No catches, no fine print just unadulterated book loving, with your favourite books saved to your own digital bookshelf.
New members get entered into our monthly draw to win £100 to spend in your local bookshop Plus lots lots more…Find out more
In this tribute to Selma Kramer, eminent child analyst and colleague and close friend of the late Margaret Mahler, senior analysts explore the continuing relevance of Mahler's separation-individuation theory to developmental and clinical issues. Editors Salman Akhtar and Henri Parens have grouped the original contributions to Beyond the Symbiotic Orbit into sections that reevaluate Mahler's theory. Section I is a timely reassessment of Mahler's working model from the standpoint of contemporary clinical and research findings. It includes comparisons of Mahler with Winnicott and Kohut, and commentaries on the status of separation-individuation theory in relation to psychosexual theory, early ego development, and observational infancy research. Section II addresses the contribution of separation-individuation theory to our understanding of pathogenesis. Neurosis, severe character pathology, psychosomatic phenomena, eating disorders, and sexual perversions are among the topics of specific chapters. The final section explores the role of separation-individuation theory in the treatment of analysands of different ages and with different kinds of psychopathology; it also considers separation-individuation theory with respect to specific aspects of the treatment process, including reconstruction, transference, and termination. A fresh reappraisal of a major perspective on early development, Beyond the Symbiotic Orbit is a fitting testimonial to Selma Kramer, who has played so important a role in elaborating Mahler's theory. Following from Kramer's own example, the contributors show how separation-individuation theory, in its ability to accomodate ongoing clinical and research findings, is subject to continuing growth and refinement. They not only advance our understanding of Mahler's working model, but pursue the implications of this model in new directions, underscoring the many areas of exploration that separation-individuation theory opens to us.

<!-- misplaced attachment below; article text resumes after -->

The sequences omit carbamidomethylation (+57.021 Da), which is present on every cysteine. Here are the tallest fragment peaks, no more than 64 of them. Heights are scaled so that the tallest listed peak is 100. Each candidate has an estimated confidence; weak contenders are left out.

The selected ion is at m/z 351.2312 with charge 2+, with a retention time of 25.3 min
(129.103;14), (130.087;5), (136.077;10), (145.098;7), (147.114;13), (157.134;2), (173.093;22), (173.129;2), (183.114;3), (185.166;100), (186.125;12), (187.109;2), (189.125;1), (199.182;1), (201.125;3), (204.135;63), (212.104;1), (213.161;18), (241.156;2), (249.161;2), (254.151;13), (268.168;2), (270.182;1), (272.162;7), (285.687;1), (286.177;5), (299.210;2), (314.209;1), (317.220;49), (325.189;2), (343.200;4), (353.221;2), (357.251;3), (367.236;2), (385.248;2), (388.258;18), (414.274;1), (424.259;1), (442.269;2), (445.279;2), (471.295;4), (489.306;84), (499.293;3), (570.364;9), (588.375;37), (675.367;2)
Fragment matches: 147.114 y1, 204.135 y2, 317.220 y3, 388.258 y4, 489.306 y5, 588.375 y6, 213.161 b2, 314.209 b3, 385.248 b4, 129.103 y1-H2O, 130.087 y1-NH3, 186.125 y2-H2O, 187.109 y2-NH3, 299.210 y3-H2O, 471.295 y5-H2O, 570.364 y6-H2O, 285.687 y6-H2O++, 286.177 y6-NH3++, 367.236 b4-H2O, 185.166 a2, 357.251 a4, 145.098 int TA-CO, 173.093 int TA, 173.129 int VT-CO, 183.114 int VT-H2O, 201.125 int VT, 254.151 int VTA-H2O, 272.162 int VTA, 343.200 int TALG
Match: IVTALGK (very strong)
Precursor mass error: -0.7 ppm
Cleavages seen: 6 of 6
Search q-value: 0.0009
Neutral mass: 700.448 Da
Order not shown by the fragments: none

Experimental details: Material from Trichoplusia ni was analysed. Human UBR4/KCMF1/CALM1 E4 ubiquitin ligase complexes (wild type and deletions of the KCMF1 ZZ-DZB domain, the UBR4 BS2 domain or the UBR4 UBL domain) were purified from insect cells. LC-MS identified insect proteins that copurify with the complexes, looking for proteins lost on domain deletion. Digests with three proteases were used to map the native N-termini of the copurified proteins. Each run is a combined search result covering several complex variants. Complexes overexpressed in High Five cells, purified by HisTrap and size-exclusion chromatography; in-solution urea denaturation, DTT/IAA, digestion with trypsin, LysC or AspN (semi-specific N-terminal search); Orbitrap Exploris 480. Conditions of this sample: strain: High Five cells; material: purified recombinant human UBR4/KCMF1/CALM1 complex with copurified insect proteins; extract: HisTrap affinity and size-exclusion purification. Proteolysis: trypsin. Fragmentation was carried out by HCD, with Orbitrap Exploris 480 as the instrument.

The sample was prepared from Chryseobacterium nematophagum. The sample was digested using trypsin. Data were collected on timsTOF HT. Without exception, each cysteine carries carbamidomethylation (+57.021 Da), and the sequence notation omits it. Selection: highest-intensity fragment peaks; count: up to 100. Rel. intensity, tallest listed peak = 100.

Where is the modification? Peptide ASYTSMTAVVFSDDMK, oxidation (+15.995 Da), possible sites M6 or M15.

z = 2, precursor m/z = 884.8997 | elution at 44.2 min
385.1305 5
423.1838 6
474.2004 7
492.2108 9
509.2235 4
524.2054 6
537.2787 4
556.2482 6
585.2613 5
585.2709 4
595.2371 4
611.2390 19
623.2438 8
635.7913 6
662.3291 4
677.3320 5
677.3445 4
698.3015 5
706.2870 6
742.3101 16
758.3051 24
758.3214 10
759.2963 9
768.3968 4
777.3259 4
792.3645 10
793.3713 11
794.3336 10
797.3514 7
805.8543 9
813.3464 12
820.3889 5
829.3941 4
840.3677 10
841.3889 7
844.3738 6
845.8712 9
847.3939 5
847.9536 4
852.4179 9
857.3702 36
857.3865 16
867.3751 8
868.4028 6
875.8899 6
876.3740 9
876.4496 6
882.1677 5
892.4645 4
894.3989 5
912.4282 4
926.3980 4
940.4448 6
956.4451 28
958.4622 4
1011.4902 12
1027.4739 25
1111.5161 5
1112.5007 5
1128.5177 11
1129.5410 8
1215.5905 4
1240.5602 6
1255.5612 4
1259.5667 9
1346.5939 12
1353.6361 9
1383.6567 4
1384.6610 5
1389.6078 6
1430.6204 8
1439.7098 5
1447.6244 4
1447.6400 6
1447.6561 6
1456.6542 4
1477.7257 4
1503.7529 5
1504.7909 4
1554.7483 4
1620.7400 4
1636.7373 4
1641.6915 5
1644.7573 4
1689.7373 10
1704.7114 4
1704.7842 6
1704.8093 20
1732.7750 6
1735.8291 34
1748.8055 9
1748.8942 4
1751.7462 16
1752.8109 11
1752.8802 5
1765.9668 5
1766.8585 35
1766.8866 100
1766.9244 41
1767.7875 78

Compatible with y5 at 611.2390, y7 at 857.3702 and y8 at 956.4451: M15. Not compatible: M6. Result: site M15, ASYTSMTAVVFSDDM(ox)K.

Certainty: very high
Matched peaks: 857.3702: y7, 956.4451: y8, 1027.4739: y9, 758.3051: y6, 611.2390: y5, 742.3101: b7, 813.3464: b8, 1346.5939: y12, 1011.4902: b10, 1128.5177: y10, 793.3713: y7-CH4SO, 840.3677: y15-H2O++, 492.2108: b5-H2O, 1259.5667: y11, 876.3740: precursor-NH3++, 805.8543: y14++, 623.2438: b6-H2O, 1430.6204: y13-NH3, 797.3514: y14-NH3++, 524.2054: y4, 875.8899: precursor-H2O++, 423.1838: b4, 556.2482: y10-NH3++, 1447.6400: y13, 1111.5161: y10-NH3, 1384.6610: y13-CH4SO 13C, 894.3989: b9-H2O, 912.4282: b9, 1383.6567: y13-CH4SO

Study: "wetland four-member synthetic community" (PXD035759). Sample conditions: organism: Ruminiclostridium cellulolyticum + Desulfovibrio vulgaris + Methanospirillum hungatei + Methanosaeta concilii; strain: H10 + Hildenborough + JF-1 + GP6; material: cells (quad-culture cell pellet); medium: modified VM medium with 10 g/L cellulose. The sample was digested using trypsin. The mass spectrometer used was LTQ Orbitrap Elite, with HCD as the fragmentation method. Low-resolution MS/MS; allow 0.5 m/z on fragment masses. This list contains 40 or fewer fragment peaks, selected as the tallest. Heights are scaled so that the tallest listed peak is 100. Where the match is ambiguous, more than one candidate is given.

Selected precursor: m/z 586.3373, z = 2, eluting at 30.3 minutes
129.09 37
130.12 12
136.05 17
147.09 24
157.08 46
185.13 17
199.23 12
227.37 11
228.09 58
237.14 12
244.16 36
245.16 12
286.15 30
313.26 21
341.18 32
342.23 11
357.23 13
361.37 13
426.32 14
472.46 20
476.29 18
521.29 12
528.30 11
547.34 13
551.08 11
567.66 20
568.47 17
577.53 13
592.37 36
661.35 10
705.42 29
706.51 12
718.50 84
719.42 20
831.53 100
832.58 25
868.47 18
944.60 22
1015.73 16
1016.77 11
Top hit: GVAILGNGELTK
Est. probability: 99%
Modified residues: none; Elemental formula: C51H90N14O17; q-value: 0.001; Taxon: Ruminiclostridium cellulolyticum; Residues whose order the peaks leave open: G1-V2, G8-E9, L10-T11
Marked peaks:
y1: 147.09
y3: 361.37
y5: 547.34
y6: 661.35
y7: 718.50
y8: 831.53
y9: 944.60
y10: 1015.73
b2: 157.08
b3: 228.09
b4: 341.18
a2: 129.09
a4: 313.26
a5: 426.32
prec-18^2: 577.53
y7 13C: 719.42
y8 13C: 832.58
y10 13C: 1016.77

|Publication date:||12th January 1992|
|Author:||Salman, M.D. Akhtar|
|Publisher:||Analytic Press,U.S. an imprint of Taylor & Francis Ltd|
|Categories:||Philosophy & theory of education, Sociology & anthropology,|
Salman Akhtar, M.D., is a faculty member of the Philadelphia Psychoanalytic Institute, and Professor of Psychiatry and Human Behavior, Jefferson Medical College, Thomas Jefferson University. He is editor of New Psychiatric Syndromes: DSM-III and Beyond (1983) and coeditor of The Trauma of Transgression (1991). Henri Parens, M.D., is Training and Supervising Analyst, Philadelphia Psychoanalytic Institute, and Professor of Psychiatry and Human Behavior, Jefferson Medical College, Thomas Jefferson University. He is author of Dependence in Man (1971) and The Development of Aggression in Early Childhood (1979) and coauthor of Aggression in Our Children (1987).More About Salman, M.D. Akhtar